5. Speech is to mind what action is to animal bodies. Its improvement is the improvement of our intellectual nature, and a duty to God who

gave it.


6. As a subject of philosophic contemplation, and as parts of physiological or anatomical science, the structure and use of the organs of speech are among the most wonderful of the Čreator's works. There is, perhaps, no exercise of mechanical skill among men equal to what is produced in the organs of speech in rapid utter

The precision with which definite sounds are produced, in all their various complication, almost without the consciousness of effort; the nice distinctions, which are so infallibly preserved, by variations almost inconceivably minute, render the human articulation, to those capable of attending to its principles, an unceasing theme of admiration. Yet, the learned Dugald Stewart justly observes : “ Many authors have spoken of the wonderful mechanism of speech; but none has hitherto attended to the far more wonderful mechanism which it puts into action, behind the scene." How wonderful indeed are those complex and subtile springs of thought, which every one feels himself to possess : whence originate the distinctive powers and glory of man; but which no acumen in philosophy has yet been able to explain. An attention to the intimate connexion between ideas and words will exhibit something of that wonderful influence which language exerts over our inmost sentiments and strongest associations.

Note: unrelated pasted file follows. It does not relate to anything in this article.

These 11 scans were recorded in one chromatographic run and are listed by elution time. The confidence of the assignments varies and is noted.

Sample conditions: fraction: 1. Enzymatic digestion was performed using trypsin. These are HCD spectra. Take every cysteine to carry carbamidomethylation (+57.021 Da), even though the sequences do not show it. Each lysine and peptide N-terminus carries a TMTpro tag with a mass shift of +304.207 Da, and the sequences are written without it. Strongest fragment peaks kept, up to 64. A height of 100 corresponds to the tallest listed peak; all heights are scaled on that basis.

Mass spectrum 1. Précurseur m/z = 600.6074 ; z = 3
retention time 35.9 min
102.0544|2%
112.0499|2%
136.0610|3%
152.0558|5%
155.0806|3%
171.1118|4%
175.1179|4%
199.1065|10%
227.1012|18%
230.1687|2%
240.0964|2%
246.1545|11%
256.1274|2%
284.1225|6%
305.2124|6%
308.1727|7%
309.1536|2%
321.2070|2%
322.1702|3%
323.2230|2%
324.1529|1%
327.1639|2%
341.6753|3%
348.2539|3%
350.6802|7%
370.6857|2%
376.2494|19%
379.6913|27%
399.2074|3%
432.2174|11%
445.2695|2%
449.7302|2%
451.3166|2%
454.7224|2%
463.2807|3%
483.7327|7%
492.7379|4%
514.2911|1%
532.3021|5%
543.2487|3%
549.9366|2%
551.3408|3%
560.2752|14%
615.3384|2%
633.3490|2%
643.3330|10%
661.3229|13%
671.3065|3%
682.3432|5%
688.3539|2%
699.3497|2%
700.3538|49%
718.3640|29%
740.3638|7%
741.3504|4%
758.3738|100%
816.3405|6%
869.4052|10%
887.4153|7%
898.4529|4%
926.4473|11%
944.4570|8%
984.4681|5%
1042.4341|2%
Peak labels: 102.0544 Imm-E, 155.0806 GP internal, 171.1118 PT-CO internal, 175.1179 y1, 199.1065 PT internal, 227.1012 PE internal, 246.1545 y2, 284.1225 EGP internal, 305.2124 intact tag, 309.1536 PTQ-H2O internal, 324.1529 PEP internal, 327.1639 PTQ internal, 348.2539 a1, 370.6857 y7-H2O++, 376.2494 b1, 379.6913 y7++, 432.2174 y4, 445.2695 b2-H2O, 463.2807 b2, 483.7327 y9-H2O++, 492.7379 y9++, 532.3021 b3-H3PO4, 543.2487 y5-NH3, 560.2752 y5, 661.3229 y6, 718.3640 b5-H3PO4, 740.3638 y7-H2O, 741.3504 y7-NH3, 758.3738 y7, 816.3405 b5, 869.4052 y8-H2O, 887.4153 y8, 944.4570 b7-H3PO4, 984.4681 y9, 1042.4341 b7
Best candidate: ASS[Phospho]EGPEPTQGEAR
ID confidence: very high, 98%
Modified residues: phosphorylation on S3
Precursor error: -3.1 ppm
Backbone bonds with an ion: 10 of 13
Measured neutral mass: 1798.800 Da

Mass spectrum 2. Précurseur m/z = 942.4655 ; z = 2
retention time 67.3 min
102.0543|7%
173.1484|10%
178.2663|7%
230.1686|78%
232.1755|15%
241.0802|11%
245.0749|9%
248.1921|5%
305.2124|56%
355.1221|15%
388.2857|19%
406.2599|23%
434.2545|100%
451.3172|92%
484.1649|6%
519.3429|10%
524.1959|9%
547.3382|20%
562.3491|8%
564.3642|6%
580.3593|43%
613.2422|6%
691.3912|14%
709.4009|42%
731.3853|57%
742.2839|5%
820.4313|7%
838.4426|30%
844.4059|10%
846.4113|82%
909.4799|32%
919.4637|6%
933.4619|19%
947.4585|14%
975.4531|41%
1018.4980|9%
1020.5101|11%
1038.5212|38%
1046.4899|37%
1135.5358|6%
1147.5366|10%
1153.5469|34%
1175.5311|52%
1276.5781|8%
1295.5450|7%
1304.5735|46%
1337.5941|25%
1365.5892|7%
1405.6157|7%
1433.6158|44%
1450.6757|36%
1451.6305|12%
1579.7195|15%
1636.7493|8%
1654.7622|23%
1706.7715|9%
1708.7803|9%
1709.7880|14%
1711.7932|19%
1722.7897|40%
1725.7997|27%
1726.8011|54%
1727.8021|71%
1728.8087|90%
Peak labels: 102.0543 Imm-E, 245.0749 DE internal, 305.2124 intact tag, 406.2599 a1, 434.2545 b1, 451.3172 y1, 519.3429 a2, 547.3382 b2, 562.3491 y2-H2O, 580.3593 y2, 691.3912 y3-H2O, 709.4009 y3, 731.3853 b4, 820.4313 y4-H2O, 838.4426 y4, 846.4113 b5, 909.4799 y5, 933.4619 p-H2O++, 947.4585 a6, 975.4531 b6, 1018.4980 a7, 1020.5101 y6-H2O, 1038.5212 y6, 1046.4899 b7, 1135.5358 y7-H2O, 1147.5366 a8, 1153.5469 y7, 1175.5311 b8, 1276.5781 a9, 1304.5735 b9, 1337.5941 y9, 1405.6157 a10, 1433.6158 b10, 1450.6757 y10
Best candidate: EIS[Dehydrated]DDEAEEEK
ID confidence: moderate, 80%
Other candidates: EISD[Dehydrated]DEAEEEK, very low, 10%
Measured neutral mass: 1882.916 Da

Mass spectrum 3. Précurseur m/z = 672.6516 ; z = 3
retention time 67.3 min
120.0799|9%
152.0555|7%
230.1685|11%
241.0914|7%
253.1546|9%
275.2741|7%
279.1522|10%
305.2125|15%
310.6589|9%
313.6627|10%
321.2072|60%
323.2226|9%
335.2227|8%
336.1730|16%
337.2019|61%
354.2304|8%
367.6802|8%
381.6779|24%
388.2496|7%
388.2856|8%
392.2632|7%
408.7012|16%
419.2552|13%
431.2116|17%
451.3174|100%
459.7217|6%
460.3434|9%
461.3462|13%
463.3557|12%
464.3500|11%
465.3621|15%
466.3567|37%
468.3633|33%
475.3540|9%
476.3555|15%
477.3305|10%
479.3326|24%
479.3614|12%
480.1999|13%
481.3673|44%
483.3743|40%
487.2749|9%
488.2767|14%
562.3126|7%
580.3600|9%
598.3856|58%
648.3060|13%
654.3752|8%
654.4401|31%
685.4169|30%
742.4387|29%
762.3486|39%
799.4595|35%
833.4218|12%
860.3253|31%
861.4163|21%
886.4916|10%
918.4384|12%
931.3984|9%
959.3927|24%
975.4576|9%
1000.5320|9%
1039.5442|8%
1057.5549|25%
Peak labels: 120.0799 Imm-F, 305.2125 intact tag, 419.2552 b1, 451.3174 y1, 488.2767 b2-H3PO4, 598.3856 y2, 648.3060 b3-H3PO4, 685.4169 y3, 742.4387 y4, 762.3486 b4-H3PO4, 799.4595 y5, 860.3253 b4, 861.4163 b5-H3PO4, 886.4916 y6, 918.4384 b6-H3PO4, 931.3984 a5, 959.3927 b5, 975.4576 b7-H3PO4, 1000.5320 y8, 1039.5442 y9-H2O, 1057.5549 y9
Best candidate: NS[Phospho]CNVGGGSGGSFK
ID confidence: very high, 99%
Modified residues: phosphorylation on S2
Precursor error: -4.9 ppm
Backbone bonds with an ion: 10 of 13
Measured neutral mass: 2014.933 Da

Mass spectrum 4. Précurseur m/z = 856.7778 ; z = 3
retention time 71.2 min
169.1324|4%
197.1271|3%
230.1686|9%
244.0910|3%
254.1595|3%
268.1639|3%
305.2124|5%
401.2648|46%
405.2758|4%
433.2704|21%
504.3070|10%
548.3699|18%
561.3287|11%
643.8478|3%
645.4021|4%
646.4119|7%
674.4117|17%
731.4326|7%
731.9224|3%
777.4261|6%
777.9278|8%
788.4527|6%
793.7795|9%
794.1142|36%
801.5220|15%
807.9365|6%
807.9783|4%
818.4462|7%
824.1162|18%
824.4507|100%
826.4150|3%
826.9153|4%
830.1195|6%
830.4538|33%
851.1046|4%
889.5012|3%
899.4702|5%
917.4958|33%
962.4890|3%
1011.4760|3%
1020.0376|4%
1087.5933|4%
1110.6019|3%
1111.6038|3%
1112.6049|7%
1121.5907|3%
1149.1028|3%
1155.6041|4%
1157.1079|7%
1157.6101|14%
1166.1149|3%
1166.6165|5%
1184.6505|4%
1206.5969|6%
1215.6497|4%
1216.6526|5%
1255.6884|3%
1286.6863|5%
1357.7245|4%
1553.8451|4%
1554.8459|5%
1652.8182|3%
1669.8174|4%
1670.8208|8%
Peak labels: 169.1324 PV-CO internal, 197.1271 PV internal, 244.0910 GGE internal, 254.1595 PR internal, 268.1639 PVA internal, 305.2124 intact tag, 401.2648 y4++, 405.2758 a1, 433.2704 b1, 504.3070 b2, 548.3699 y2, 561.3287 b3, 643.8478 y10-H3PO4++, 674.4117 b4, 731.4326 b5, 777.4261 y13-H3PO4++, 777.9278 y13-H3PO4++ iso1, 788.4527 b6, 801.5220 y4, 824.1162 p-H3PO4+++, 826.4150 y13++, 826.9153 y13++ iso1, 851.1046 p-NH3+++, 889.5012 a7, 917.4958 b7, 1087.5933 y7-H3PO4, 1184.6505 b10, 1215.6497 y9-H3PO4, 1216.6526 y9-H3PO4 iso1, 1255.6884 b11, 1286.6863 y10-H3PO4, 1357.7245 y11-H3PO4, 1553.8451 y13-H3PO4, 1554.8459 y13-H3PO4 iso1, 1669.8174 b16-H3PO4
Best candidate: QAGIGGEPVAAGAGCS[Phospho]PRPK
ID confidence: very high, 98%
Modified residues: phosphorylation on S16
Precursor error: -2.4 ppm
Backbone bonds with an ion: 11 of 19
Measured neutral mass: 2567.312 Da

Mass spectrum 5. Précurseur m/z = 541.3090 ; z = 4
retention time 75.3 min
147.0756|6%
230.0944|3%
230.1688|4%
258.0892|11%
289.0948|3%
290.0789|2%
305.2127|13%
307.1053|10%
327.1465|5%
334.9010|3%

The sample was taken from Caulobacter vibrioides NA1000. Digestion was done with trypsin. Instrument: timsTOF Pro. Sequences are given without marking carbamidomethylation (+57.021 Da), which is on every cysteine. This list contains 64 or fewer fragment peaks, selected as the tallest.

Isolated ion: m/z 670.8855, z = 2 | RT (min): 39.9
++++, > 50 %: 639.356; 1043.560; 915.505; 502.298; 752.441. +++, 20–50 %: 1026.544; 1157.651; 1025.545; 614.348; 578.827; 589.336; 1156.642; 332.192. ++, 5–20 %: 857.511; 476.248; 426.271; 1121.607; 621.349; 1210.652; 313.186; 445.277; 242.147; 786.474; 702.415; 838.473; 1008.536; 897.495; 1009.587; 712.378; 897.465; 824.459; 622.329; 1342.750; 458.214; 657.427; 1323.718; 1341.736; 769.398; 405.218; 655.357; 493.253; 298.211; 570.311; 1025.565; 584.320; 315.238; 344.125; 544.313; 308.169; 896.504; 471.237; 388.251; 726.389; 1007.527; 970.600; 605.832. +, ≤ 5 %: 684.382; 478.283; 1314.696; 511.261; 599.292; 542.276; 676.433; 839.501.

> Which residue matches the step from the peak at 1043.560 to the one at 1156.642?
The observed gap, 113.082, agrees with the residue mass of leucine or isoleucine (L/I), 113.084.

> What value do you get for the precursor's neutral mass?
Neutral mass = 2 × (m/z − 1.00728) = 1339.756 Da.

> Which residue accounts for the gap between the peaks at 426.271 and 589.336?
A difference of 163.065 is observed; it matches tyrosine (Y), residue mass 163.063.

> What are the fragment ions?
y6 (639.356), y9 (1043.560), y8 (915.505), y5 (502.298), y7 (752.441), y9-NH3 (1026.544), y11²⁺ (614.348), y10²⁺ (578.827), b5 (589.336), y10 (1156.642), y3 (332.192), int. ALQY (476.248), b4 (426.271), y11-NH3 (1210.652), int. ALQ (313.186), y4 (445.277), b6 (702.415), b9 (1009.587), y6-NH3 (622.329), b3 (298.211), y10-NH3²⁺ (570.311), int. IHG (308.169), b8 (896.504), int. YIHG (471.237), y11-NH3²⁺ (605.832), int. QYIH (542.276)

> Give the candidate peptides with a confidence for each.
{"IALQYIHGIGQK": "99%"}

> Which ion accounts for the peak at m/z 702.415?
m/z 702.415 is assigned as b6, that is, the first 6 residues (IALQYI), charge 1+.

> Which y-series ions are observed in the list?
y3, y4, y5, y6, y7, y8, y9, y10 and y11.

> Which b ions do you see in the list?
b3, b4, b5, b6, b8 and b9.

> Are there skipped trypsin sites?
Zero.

7. The dispute of the mental philosophers whether ideas are innate, intuitive, or wholly acquired through the medium of the senses, has no necessary connexion with the structure of language. Whether the rational faculties have their seat in